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he Battle of Stalingrad (1942–1943), between Nazi Germany and the Soviet Union, is not only the most important battle of World War II, but also one of the most important in the entire military history. It ended with the victory of the Soviets which was a turning point for the Eastern Front. It was also the first instance in which the German war machine was stopped. But what led to this stinging failure?

The essential element consists of the faulty leadership of the German army and, of course, in the desire of the Russians not to give up the city that bears the name of the leader. However, it is not so simple, as it is a combination of factors that led to the German disaster in Stalingrad. Both sides have made their mistakes, as well as both sides, being very good at certain warfare characteristics, but there are some certain factors that concluded to a bad combination.

Hitler took the war personal

Because Hitler saw the war in personal terms, in the sense of rivalry with Stalin, he decided to attack the city, although the main purpose of the Sixth Army was to occupy oil reserves in the Caucasus. The resource was essential for the German war machine, always running out of fuel. Although he knew this, he chose to attack the city north of the oil field, dividing his forces; which resulted in a massive error. He sent some troops south to conquer the region with oil. The rest of the troops were destined to conquer a city of no strategic importance.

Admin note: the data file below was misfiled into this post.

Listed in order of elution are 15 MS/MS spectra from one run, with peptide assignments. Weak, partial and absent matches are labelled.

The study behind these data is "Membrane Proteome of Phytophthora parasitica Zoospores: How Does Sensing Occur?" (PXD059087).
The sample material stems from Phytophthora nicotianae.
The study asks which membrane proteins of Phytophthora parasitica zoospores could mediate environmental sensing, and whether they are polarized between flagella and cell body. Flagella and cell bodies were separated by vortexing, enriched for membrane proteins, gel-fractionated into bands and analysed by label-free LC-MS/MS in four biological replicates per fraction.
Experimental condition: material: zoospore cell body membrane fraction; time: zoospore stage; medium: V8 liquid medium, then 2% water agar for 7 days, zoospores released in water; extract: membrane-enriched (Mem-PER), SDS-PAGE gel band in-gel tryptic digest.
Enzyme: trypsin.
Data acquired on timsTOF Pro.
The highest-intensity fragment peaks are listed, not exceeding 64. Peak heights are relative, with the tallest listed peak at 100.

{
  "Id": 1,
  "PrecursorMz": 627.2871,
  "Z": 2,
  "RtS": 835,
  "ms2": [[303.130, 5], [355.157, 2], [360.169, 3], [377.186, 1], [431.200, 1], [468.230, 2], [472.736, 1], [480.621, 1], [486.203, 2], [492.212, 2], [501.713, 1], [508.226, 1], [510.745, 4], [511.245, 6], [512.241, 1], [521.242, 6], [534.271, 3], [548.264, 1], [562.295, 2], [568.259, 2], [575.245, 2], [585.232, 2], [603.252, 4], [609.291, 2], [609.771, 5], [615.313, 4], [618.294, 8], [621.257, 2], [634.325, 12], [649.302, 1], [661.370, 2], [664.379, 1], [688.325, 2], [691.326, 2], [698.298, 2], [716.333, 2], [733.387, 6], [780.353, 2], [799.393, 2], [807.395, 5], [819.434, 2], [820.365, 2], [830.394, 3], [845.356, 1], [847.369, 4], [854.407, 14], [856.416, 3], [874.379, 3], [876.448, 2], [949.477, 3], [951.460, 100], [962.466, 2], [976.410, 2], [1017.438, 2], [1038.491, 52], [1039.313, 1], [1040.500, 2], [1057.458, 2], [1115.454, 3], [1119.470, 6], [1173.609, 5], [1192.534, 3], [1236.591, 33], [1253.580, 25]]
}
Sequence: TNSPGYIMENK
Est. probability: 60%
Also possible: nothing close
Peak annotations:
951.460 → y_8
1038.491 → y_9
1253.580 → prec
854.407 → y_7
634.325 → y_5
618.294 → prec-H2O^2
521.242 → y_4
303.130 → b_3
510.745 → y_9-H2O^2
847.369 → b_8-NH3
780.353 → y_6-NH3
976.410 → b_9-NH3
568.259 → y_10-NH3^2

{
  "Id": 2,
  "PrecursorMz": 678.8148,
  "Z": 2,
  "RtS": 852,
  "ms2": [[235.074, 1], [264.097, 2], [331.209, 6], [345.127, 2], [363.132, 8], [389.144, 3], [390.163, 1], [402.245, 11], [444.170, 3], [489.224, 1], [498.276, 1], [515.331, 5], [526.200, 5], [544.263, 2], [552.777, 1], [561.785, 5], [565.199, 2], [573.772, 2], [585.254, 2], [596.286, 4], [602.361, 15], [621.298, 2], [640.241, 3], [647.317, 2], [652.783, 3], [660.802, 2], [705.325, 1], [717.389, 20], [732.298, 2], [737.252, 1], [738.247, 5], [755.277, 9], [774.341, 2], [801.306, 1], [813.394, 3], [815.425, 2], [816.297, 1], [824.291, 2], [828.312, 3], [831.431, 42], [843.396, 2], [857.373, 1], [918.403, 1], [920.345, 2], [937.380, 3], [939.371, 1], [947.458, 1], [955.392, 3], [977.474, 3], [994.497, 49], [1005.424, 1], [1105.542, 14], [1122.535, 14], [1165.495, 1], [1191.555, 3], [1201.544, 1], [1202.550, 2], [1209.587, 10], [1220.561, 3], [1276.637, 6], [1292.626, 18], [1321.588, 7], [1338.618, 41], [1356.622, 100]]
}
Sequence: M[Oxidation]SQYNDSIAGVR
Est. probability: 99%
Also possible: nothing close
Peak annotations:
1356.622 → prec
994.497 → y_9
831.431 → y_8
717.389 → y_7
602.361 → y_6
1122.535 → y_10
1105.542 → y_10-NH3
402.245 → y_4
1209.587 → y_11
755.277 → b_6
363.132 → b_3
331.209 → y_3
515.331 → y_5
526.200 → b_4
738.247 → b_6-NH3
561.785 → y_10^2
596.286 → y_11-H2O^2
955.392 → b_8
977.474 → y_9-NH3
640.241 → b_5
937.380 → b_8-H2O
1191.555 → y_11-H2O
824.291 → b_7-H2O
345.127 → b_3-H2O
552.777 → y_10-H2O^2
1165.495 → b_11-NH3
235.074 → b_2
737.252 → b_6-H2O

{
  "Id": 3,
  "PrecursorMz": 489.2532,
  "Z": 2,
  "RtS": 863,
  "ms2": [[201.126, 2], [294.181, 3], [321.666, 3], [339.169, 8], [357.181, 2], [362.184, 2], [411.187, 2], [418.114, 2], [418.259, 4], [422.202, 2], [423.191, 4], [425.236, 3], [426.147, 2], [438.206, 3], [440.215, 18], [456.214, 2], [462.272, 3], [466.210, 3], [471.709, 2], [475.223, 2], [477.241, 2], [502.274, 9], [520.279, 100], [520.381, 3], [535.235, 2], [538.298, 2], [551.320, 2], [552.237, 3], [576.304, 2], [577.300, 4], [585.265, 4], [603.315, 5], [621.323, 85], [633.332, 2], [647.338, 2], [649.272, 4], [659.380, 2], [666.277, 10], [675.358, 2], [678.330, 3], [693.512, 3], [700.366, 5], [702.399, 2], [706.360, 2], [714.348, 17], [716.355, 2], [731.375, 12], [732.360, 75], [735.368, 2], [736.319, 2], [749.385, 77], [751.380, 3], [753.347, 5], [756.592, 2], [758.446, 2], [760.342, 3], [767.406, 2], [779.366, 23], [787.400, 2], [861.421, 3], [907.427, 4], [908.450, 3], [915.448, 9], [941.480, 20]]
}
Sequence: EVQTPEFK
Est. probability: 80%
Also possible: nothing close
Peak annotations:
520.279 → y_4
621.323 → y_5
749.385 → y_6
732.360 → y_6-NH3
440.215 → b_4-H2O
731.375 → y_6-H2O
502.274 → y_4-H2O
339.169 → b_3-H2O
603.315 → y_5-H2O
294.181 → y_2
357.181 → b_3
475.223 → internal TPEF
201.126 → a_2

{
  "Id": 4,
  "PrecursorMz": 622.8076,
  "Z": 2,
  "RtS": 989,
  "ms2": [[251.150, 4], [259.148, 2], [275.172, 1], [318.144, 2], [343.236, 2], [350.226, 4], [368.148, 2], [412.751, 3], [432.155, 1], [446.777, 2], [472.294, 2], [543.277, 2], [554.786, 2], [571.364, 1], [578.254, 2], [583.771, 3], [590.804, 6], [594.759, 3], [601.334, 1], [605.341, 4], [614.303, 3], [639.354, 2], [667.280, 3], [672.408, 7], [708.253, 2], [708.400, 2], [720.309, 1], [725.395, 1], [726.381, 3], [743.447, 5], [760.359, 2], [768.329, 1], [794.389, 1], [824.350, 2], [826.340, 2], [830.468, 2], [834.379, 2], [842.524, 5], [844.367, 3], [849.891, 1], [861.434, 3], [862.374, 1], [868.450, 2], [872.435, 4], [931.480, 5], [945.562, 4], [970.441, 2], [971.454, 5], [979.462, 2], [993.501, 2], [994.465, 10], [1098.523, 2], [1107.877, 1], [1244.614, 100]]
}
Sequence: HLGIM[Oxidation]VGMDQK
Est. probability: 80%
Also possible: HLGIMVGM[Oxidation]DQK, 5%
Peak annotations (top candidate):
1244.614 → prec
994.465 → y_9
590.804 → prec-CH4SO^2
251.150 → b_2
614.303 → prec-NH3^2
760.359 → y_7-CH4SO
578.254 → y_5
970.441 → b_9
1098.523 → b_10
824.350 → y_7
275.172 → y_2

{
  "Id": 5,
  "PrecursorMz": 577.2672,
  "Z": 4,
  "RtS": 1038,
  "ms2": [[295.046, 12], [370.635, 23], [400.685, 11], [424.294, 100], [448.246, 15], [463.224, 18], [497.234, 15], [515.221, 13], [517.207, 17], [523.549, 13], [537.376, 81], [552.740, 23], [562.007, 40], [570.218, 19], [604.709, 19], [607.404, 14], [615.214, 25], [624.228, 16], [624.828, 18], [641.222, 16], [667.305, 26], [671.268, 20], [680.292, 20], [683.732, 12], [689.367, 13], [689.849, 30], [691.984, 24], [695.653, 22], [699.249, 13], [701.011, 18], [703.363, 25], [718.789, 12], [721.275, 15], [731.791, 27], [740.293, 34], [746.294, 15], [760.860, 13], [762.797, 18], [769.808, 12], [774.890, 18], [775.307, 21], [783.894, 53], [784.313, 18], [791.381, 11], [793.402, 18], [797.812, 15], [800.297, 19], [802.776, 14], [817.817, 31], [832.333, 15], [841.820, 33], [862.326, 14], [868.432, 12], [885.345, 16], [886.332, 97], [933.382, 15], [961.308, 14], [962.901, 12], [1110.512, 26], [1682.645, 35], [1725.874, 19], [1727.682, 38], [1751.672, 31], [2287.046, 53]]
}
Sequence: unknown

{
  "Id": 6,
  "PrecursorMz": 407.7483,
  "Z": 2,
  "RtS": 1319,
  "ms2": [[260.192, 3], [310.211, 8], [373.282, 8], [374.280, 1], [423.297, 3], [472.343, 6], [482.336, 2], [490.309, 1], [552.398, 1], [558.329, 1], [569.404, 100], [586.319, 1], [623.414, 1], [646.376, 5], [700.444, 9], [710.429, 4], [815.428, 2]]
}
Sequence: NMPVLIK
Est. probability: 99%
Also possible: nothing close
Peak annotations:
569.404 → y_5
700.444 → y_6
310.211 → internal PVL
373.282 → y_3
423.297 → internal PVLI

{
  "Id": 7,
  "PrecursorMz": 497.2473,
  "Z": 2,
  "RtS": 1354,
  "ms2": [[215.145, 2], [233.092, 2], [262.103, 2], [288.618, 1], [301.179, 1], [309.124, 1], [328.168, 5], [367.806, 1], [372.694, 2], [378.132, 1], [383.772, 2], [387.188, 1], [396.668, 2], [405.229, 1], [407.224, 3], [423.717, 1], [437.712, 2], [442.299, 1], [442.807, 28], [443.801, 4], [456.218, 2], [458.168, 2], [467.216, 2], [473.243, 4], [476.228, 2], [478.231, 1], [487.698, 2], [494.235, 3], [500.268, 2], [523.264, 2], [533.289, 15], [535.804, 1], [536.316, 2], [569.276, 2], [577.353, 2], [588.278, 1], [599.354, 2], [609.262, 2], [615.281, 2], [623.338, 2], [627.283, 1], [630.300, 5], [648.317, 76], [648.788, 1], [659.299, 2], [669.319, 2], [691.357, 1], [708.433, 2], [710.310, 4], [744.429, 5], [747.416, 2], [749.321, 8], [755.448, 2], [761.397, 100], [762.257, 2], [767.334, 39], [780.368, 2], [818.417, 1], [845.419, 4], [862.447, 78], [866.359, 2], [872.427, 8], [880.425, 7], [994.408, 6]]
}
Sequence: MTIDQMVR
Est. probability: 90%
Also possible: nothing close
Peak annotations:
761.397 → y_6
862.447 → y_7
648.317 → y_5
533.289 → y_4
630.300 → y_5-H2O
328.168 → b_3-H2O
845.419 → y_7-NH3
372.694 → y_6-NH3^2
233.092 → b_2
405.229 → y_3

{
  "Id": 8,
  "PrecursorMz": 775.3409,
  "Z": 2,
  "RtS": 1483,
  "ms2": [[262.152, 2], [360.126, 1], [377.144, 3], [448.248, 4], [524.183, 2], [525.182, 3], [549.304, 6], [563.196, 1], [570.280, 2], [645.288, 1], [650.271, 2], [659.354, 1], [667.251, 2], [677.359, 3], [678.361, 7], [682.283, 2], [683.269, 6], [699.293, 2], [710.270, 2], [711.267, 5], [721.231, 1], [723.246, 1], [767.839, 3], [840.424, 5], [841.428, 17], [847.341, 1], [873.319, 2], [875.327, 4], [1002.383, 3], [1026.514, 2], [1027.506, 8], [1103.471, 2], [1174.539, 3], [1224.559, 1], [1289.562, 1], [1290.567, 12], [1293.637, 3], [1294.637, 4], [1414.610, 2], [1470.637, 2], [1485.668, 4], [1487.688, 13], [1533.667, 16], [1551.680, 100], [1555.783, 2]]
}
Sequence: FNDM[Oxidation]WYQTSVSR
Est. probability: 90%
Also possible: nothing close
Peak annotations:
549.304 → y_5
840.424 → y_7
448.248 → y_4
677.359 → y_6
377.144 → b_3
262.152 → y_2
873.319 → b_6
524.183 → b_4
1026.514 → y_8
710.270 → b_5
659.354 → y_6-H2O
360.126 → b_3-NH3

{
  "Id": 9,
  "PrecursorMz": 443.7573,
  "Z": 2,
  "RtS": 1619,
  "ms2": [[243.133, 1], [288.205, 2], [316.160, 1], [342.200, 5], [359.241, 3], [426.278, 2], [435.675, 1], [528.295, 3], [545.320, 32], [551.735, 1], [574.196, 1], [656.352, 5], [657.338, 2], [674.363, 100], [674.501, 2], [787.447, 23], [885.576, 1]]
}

Joseph Stalin
Adolf Hitler

Therefore, he allocated too few resources and people for his great purpose, which made the chances of conquest very small. It had been known since then, in military technology (as it is known today), that attackers must have a numerical advantage of at least 3 to 1 to be successful in front of the defenders. This was not the case at all, the Germans being in fact outnumber; which happened anyway in all the major battles on the Eastern Front.